Streamlining Firing and Glazes

By understanding the actual process of reduction and the parameters of it therein, the method of gas firing can be better tuned for reductive atmospheres, oxidation climbs, and more properly fired glazes. Associating the process of reduction with the transfer of primarily CO, soot, and thus electrons to ceramic surfaces combines the otherwise somewhat separate knowledge pools of gas firing and oxidation state metal color chemistry. Additionally, selecting glazes based on the atmosphere required for them and the oxidation state of the metal colorant needed would lead to more efficient firings, fewer glazing mistakes, and more selective use of glazes that explicitly need reduction in gas kilns.

It is most advantageous to fire the kiln up to body reduction, put the kiln into hard reduction, and then maintain a soft reduction through the remainder of the firing. This retains the oxidation state required for gorgeously reduced glazes without wasting the extra gas needed to smoke a kiln the entire way to cone 10.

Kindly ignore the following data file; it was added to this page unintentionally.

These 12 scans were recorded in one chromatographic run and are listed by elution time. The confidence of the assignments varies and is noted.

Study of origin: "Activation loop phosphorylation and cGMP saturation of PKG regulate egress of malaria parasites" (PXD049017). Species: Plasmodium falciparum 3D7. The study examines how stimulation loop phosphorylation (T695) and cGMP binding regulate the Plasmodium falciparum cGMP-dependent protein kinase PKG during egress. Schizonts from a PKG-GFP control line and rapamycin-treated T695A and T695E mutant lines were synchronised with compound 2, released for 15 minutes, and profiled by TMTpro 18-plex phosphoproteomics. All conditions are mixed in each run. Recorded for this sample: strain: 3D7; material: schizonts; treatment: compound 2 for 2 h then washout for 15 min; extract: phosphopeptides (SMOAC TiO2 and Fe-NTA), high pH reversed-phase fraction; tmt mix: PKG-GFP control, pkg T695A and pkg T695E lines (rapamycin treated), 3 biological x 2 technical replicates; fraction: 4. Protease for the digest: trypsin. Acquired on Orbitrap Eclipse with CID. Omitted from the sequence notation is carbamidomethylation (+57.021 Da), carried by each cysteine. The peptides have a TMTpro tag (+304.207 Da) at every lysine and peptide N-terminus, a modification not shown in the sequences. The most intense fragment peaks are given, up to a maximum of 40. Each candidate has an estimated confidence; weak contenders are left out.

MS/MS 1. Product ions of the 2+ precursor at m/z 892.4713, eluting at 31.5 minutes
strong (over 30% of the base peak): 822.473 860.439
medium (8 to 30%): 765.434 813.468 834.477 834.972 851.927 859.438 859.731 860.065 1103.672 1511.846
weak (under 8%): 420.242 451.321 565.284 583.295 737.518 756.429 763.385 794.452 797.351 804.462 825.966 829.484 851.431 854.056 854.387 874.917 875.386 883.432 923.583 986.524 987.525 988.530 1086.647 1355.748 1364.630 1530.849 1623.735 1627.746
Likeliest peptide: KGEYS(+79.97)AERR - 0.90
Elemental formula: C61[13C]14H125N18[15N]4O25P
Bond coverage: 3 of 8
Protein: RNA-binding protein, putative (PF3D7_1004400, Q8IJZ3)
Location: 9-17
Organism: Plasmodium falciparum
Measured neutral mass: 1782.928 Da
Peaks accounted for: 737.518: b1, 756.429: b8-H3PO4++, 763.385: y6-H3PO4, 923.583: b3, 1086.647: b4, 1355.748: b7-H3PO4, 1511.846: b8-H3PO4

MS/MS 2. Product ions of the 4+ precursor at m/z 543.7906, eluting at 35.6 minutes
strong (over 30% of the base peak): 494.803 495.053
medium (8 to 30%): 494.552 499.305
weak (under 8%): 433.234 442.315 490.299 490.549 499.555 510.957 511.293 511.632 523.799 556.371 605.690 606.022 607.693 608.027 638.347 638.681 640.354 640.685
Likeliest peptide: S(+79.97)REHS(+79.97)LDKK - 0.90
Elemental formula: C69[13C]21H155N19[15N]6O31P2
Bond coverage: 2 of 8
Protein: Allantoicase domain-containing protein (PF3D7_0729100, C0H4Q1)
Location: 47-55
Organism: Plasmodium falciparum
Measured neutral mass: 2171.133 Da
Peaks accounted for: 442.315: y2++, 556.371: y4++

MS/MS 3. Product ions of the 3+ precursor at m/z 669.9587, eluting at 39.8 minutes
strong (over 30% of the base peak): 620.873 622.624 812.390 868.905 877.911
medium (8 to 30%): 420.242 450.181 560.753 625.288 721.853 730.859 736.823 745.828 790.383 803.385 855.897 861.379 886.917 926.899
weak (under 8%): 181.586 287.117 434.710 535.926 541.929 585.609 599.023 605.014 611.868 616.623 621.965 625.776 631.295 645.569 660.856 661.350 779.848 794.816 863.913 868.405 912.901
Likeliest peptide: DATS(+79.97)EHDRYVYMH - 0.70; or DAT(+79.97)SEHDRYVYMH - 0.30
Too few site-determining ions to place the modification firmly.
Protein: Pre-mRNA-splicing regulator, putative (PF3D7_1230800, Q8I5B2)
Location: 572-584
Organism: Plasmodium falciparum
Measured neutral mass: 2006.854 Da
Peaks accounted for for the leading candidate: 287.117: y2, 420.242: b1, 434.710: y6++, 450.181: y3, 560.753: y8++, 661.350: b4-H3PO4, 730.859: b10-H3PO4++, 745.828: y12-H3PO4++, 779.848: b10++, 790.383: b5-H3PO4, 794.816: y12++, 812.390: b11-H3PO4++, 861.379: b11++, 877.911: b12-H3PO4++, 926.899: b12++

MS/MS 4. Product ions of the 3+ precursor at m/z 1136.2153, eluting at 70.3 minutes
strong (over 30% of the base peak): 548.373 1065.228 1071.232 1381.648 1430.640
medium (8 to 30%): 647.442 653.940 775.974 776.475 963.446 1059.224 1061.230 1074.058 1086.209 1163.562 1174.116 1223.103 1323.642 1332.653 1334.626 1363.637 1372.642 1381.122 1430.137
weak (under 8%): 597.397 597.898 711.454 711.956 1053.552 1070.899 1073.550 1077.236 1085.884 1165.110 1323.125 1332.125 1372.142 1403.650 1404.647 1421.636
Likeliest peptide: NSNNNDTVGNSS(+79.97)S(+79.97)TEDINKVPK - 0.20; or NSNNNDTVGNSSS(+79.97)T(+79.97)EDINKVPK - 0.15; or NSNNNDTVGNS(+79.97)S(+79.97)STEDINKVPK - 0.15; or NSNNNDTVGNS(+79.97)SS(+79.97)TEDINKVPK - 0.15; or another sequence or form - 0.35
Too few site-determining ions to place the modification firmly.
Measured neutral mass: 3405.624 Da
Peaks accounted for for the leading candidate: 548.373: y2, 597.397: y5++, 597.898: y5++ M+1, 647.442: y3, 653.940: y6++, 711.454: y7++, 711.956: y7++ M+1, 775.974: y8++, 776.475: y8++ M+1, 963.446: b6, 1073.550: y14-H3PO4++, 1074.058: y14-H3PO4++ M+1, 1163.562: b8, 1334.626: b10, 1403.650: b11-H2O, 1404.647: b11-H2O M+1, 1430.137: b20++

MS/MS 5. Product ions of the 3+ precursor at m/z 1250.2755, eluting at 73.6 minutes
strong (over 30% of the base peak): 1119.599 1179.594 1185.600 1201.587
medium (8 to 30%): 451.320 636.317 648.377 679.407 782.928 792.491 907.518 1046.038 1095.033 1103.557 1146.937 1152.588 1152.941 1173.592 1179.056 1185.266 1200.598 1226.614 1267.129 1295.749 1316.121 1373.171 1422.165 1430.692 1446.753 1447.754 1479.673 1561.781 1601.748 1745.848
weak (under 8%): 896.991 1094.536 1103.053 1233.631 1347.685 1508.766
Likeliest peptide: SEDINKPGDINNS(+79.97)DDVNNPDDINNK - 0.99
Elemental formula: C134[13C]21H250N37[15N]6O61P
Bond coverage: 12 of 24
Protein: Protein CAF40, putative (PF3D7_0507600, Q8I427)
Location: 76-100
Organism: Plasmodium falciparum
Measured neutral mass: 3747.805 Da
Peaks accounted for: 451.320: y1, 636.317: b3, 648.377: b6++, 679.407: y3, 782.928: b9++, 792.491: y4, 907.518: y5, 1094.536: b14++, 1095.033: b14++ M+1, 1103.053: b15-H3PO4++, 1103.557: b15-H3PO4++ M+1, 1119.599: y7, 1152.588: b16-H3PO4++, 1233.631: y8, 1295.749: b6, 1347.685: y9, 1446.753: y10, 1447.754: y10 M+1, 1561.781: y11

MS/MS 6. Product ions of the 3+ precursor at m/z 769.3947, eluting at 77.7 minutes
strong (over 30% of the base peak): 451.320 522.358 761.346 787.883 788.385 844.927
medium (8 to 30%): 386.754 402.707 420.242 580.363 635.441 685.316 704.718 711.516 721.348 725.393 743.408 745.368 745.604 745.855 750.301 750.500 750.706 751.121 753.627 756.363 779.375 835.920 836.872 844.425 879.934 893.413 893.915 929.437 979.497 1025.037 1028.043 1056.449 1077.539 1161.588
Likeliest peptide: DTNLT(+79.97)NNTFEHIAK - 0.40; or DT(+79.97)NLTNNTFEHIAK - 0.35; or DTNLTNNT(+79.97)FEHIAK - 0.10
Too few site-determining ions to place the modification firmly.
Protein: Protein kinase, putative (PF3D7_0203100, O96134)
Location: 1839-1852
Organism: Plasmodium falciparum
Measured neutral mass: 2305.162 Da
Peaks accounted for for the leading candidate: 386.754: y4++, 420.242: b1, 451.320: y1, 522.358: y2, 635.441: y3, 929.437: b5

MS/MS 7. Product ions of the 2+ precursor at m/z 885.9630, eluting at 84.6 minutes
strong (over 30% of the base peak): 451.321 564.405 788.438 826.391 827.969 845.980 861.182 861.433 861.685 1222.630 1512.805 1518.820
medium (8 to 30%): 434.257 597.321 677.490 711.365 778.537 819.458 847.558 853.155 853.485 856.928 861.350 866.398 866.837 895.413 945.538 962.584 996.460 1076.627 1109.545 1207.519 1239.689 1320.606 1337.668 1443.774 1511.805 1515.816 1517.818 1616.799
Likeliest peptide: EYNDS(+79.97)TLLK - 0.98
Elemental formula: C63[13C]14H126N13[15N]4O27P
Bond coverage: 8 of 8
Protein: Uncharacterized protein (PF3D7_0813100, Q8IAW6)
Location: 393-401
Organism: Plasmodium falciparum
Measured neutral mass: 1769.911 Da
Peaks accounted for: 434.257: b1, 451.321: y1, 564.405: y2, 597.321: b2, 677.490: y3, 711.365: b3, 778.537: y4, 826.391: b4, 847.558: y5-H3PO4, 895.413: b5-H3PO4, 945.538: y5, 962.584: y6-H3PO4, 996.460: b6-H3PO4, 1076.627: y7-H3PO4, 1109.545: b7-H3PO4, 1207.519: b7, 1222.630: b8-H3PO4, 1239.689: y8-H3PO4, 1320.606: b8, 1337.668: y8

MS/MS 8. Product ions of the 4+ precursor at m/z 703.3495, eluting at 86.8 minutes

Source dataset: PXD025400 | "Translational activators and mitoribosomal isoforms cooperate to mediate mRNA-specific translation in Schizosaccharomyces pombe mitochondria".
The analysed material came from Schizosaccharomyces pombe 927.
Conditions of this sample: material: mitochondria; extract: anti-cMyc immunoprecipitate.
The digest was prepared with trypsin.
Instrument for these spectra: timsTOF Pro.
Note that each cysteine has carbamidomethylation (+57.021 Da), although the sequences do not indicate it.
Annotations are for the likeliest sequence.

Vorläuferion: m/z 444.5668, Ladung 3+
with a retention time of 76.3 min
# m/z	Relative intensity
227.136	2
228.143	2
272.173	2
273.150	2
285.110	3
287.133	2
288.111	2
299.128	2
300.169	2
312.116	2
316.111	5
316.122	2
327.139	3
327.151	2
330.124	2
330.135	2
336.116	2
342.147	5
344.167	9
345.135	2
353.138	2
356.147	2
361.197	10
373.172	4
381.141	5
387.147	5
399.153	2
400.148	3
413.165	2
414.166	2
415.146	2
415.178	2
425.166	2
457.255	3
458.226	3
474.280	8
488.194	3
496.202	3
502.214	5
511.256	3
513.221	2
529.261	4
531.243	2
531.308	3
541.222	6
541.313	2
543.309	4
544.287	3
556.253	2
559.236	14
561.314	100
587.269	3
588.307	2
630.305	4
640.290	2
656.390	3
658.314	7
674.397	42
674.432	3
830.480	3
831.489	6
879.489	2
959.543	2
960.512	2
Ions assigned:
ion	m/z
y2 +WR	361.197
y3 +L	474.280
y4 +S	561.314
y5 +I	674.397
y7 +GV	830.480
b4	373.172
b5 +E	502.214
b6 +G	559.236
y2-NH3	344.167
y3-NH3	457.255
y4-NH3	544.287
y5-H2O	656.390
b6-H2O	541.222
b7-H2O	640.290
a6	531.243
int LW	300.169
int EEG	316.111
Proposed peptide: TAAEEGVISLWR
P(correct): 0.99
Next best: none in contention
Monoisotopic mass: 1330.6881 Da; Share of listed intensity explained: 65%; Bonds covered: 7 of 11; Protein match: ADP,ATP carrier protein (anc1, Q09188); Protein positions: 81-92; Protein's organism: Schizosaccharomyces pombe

Ultimately, the metals at the surface of your glaze are effectively receptive to oxidation/reduction changes until they are cooling back down and the glaze is solidifying. Because of this, a majority of metal reduction can happen during body reduction and then a soft reductive atmosphere can be maintained for the remainder of the firing to retain those oxidation states that are characteristic with gas firing.

Greater overall reduction firing and reduction glaze awareness leads to fewer misglazed or misfired ceramic works, less pottery smashed in the throes of anger, less wasted pounds of clay and hours of work, and cheaper, more efficient, and faster firings.

the author Ryan Coppage is currently visiting chemistry faculty at the University of Richmond, Virginia. He assists with glaze formulation and mixing at the Visual Arts Center of Richmond and makes far too many pots. To learn more, visit www.ryancoppage.com.

References:1.Omidvarborna, H., Kumar, A. & Kim, D.-S. Recent studies on soot modeling for diesel combustion. Renewable and Sustainable Energy Reviews. Volume 48, pp. 635–647 (August 2015).
Topics: Glaze Chemistry